Abdulrahman: Yes, to my knowledge there’s about a dozen Saudi professionals in the Bay Area as well professionals from a few other GCC countries – Kuwait and the UAE. We have a WhatsApp group called “Sunday @ 6” and try to meet on Sunday evenings. We speak in Arabic and often discuss technology and recent reforms back home. Furthermore, we often receive visitors – government officials, other professionals, investors, or friends. Also, most of us have private advisory and consultancy jobs on the side to consult for companies back home.
AGSIW: What do you think is the future of jobs for the next generation of Saudis?
Abdulrahman: I imagine there will be more economic mobility and that a larger percentage of jobs in the country will be held by Saudis, especially with the recent Saudization mandates by the Ministry of Labor and Social Development. I see proud and motivated Saudis working in all kind of jobs.
Lamees Alkhamis (Twitter: @lameesThursday)
AGSIW: Why did you choose to study environmental engineering in the United States?
Lamees: I got a King Abdullah scholarship from the Ministry of Higher Education to study abroad. In my first semester in the United States, I took one class in computer science and I hated it. I realized that computer science was more of a hobby in high school. I changed my major to chemical engineering. As part of the program, I looked at environmental engineering classes. They talked about water scarcity and the California drought. I realized how important and relevant this subject is for Saudi and decided to study environmental engineering.
AGSIW: What made you decide to work in the United States after graduation, and what has been your experience?
Lamees: When I first graduated I was looking at opportunities back home. There were no entry level positions. Also, most of the positions were in the government and I wanted to work in the private sector to get the opportunity to learn and grow. I decided to do my master’s. I had an internship at MWH, which is one of the leading firms globally in water resources. I learned how to design systems in water-depleted areas – from how to design a well to how to design a multimillion-dollar project. I joined the company after graduation. I’m studying to be a certified engineer in California. The office culture is what I care most about. People in my office are very supportive and they appreciate diversity.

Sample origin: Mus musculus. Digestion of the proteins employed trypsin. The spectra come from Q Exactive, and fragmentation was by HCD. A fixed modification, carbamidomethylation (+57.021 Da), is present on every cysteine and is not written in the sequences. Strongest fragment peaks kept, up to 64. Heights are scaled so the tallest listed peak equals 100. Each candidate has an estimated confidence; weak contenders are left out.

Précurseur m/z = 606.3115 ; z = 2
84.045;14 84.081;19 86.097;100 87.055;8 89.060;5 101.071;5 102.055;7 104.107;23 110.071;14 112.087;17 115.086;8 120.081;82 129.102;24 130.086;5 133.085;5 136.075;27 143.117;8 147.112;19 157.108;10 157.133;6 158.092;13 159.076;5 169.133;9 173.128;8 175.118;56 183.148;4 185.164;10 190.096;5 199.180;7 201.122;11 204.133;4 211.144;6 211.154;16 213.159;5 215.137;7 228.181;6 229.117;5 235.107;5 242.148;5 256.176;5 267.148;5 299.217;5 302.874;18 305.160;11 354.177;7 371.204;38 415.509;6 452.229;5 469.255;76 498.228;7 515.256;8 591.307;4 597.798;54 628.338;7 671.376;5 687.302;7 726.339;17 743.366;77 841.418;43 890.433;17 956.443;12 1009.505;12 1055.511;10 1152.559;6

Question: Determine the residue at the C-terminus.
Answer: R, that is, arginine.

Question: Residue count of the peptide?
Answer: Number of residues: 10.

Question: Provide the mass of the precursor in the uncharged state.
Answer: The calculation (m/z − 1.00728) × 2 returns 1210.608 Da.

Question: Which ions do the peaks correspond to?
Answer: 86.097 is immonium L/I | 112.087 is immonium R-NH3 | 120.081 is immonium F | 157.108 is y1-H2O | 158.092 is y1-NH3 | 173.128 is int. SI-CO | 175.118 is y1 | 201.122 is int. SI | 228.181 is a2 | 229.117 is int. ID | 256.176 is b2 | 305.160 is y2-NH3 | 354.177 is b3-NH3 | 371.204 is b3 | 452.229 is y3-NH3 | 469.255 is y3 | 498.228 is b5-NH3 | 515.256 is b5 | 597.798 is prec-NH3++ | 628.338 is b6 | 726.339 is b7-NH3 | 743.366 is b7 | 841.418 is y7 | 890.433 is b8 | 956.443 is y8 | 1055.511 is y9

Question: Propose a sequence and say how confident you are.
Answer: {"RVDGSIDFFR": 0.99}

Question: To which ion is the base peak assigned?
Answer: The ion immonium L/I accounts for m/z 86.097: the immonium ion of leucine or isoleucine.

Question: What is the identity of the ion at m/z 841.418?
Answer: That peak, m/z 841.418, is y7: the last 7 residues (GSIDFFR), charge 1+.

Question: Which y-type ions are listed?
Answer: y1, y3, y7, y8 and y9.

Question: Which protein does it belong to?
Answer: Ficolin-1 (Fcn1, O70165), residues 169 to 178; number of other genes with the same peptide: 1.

AGSIW: Is there a community of Arab or GCC women working in the Bay Area?
Lamees: There is a group of Saudi women living in the Bay Area. We have a WhatsApp group and meet once a week. A lot of them are coming back from their vacations in Saudi and talking about the changes happening there. I can’t wait to go back to experience these changes first hand. My mom used to ask me when are you coming back. I used to tell her when women will drive in Saudi, I will come back. I have no excuse now!
AGSIW: What do you think is the most significant barrier to Saudi women entering the job market? And, what do you think is the future of jobs for the next generation?
Lamees: I think the economic reforms have helped reduce many of the barriers Saudi women have. The only barrier I see right now is finding the right job opportunity. We have a lot of qualified people in all fields, but not enough jobs.
Growing up, the women I knew were working in education, health care, and social sciences. In my generation, I know many Saudi girls who studied law, business, and banking, and a few engineers who worked at Aramco. Now, we can see increasing numbers of Saudi women working in the service sector with Saudization efforts. I think the next generation of Saudi women will have more options to choose from. I also see Saudi women in leadership positions like ministers and ambassadors.